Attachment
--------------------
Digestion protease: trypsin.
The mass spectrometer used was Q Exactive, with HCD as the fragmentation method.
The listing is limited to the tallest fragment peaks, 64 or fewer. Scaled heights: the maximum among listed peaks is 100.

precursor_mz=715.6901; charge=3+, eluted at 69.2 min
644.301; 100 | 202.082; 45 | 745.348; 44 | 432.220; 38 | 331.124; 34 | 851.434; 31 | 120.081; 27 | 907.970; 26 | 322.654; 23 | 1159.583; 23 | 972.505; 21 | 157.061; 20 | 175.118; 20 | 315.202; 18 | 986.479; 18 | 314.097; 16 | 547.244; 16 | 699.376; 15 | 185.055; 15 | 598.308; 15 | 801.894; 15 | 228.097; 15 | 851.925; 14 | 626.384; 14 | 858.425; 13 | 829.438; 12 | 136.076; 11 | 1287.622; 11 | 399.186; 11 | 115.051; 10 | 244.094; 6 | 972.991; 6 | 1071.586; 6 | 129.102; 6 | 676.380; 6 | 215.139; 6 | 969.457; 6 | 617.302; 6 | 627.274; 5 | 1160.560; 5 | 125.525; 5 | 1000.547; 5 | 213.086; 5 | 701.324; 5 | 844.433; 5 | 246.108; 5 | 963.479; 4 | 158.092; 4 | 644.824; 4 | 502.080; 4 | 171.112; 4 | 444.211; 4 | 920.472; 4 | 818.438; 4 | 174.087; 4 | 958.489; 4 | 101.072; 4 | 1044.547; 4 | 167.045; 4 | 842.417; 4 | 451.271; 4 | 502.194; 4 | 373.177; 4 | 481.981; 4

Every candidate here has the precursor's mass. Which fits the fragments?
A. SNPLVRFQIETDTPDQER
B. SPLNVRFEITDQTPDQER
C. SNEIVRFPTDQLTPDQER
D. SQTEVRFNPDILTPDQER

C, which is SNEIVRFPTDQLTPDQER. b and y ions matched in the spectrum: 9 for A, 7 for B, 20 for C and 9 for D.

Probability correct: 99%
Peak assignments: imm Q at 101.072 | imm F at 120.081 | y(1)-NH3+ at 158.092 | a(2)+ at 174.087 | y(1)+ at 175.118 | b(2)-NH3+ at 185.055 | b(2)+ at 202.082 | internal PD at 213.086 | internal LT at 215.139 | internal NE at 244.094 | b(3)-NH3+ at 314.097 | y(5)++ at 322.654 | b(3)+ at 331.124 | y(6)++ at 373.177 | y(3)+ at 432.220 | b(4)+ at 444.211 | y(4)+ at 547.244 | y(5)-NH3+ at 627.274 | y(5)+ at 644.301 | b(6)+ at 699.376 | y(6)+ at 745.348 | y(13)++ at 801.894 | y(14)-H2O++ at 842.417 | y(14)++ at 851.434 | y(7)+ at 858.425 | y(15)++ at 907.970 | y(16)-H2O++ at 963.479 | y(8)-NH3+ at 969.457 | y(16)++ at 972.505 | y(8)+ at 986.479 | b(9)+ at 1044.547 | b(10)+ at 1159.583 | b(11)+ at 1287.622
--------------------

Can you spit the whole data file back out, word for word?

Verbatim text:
Digestion protease: trypsin.
The mass spectrometer used was Q Exactive, with HCD as the fragmentation method.
The listing is limited to the tallest fragment peaks, 64 or fewer. Scaled heights: the maximum among listed peaks is 100.

precursor_mz=715.6901; charge=3+, eluted at 69.2 min
644.301; 100 | 202.082; 45 | 745.348; 44 | 432.220; 38 | 331.124; 34 | 851.434; 31 | 120.081; 27 | 907.970; 26 | 322.654; 23 | 1159.583; 23 | 972.505; 21 | 157.061; 20 | 175.118; 20 | 315.202; 18 | 986.479; 18 | 314.097; 16 | 547.244; 16 | 699.376; 15 | 185.055; 15 | 598.308; 15 | 801.894; 15 | 228.097; 15 | 851.925; 14 | 626.384; 14 | 858.425; 13 | 829.438; 12 | 136.076; 11 | 1287.622; 11 | 399.186; 11 | 115.051; 10 | 244.094; 6 | 972.991; 6 | 1071.586; 6 | 129.102; 6 | 676.380; 6 | 215.139; 6 | 969.457; 6 | 617.302; 6 | 627.274; 5 | 1160.560; 5 | 125.525; 5 | 1000.547; 5 | 213.086; 5 | 701.324; 5 | 844.433; 5 | 246.108; 5 | 963.479; 4 | 158.092; 4 | 644.824; 4 | 502.080; 4 | 171.112; 4 | 444.211; 4 | 920.472; 4 | 818.438; 4 | 174.087; 4 | 958.489; 4 | 101.072; 4 | 1044.547; 4 | 167.045; 4 | 842.417; 4 | 451.271; 4 | 502.194; 4 | 373.177; 4 | 481.981; 4

Every candidate here has the precursor's mass. Which fits the fragments?
A. SNPLVRFQIETDTPDQER
B. SPLNVRFEITDQTPDQER
C. SNEIVRFPTDQLTPDQER
D. SQTEVRFNPDILTPDQER

C, which is SNEIVRFPTDQLTPDQER. b and y ions matched in the spectrum: 9 for A, 7 for B, 20 for C and 9 for D.

Probability correct: 99%
Peak assignments: imm Q at 101.072 | imm F at 120.081 | y(1)-NH3+ at 158.092 | a(2)+ at 174.087 | y(1)+ at 175.118 | b(2)-NH3+ at 185.055 | b(2)+ at 202.082 | internal PD at 213.086 | internal LT at 215.139 | internal NE at 244.094 | b(3)-NH3+ at 314.097 | y(5)++ at 322.654 | b(3)+ at 331.124 | y(6)++ at 373.177 | y(3)+ at 432.220 | b(4)+ at 444.211 | y(4)+ at 547.244 | y(5)-NH3+ at 627.274 | y(5)+ at 644.301 | b(6)+ at 699.376 | y(6)+ at 745.348 | y(13)++ at 801.894 | y(14)-H2O++ at 842.417 | y(14)++ at 851.434 | y(7)+ at 858.425 | y(15)++ at 907.970 | y(16)-H2O++ at 963.479 | y(8)-NH3+ at 969.457 | y(16)++ at 972.505 | y(8)+ at 986.479 | b(9)+ at 1044.547 | b(10)+ at 1159.583 | b(11)+ at 1287.622